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The Fox in the Hen House

“From now on the computer industry, which has been very fortunate in that it has been relatively free of government intrusion, will experience a continuous increase in government regulation.  Antitrust very quickly becomes regulation. Silicon Valley...by calling in the government, you're opening the door to future regulations. ” --Nobel Laureate Economist Milton Friedman

Milton Friedman’s (search) observation about a group of Microsoft competitors who were coordinating with Janet Reno and 20 state Attorneys General to bring an antitrust case against Microsoft rings true today, and ironically, Oracle’s Larry Ellison (search ) probably couldn’t agree with him more. 

An extremely successful businessman, number six on the Forbes Richest People in the World (search), Larry Ellison is known for getting what he wants.  Now, Larry wants PeopleSoft. What has transpired in the last several weeks has been nothing short of entertaining.  First, you had the war of words between Ellison and former Oracle (search) executive, now PeopleSoft (search) CEO, Craig Conway.  Then, you had the Attorney General of Connecticut, Dick Blumenthal (search ), file an antitrust lawsuit against Oracle to prevent the merger. 

Attorney General Blumenthal also happened to be a leader of the suing state Attorneys General in the Microsoft case. Next, the Department of Justice (search ) requests volumes of information from Oracle to review the merger on antitrust grounds. And now, a larger group of 30 state Attorneys General are meeting on a regular basis to coordinate strategy on blocking the merger. 

Back when Jim Barksdale , founder of Netscape Communications (search), wanted to set the Department of Justice on Microsoft, he did it with the help of Gary Reback (search), a Silicon Valley antitrust lawyer.  A whitepaper authored by Reback became the basis for the Department of Justice and state Attorneys General investigation of Microsoft. Larry Ellison and Oracle supported Reback’s work, and the trade associations Oracle funded could be heard coast to coast flogging Mr. Reback’s work as the evidence of why Microsoft should be broken into pieces.

More than five years later, the antitrust saga of Microsoft (search) continues. Microsoft, the Department of Justice and 17 states are working on compliance with the settlement agreement reached in November 2002. One lone state Attorney General, Tom Reilly of Massachusetts, and two trade groups funded by Microsoft competitors, including Larry Ellison, are appealing the settlement. And, Microsoft is now the most regulated high tech company in the world. Larry got what Larry wanted.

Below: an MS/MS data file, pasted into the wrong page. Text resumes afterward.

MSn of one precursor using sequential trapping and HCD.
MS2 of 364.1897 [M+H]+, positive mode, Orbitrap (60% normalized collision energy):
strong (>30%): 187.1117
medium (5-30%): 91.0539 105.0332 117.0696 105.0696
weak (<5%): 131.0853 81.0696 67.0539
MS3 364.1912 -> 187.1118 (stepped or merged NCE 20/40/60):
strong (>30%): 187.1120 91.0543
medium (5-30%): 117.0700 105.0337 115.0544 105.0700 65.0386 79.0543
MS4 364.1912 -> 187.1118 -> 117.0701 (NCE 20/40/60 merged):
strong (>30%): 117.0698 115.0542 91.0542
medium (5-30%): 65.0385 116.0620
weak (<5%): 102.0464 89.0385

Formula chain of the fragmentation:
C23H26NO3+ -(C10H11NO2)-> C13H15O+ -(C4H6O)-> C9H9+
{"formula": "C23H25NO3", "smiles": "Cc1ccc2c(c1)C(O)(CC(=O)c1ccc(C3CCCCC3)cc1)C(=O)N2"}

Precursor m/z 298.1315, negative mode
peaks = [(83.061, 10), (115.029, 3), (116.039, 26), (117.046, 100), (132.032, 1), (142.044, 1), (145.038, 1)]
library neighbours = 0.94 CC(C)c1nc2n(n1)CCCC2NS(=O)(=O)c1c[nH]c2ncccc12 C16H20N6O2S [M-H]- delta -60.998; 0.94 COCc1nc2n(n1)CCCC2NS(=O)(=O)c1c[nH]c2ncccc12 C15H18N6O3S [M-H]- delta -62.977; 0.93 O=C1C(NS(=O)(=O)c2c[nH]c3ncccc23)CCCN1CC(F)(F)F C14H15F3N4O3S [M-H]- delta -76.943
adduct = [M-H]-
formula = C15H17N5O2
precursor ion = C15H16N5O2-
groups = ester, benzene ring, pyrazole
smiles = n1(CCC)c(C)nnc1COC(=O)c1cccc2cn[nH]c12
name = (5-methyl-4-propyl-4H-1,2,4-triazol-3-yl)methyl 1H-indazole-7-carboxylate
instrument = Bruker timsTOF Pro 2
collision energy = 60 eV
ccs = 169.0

Now Larry wants PeopleSoft, but he might be undone by the same playbook he and his Silicon Valley (search ) colleagues wrote for the Microsoft case. Wouldn’t you know it, but Gary Reback has resurfaced. Hey, the gang is back together!

After spending the last few years in a private business and not practicing the law, Mr. Reback has come back to the legal arena and his first client is… PeopleSoft. He’s back again, this time showing why the government regulators and litigators need to step in and stop this merger. And he’s having success. Oracle has had to push back the closing of its tender offer to PeopleSoft while the Department of Justice investigates. The Attorneys General are in full swing with their own investigations.

Larry Ellison must have had a Seinfeld (search ) moment when told that his nemesis, Conway, had hired Larry’s former comrade-in-arms, Reback, to bring in the feds. I can see Larry now, grinding his teeth, mumbling, “Reback!!” just like Jerry would with Newman.

Larry Ellison does not make many mistakes. But his decision to bring the Department of Justice and state Attorneys General into the business of the high tech sector could be the one he most regrets. His tactics and the plans of his colleagues are now being used against him and his effort to buy PeopleSoft. 

Is turnabout fair play?  Perhaps, but the precedent that has been set is a dangerous one. Larry Ellison and a few other powerful Microsoft competitors invited the government to come into the industry to target their rival. They did so for selfish reasons, but now they may see the tables turned, as Milton Friedman predicted. Once the government has the power to regulate part of the tech industry, it will likely expand its reach and the entire industry and the economy will suffer.

Larry Ellison is now stuck in Seinfeld’s “Bizarro World” and I have a sneaky feeling that he is regretting the day he invited the government into Silicon Valley.

 

Jim Prendergast is the executive director of Americans for Technology Leadership.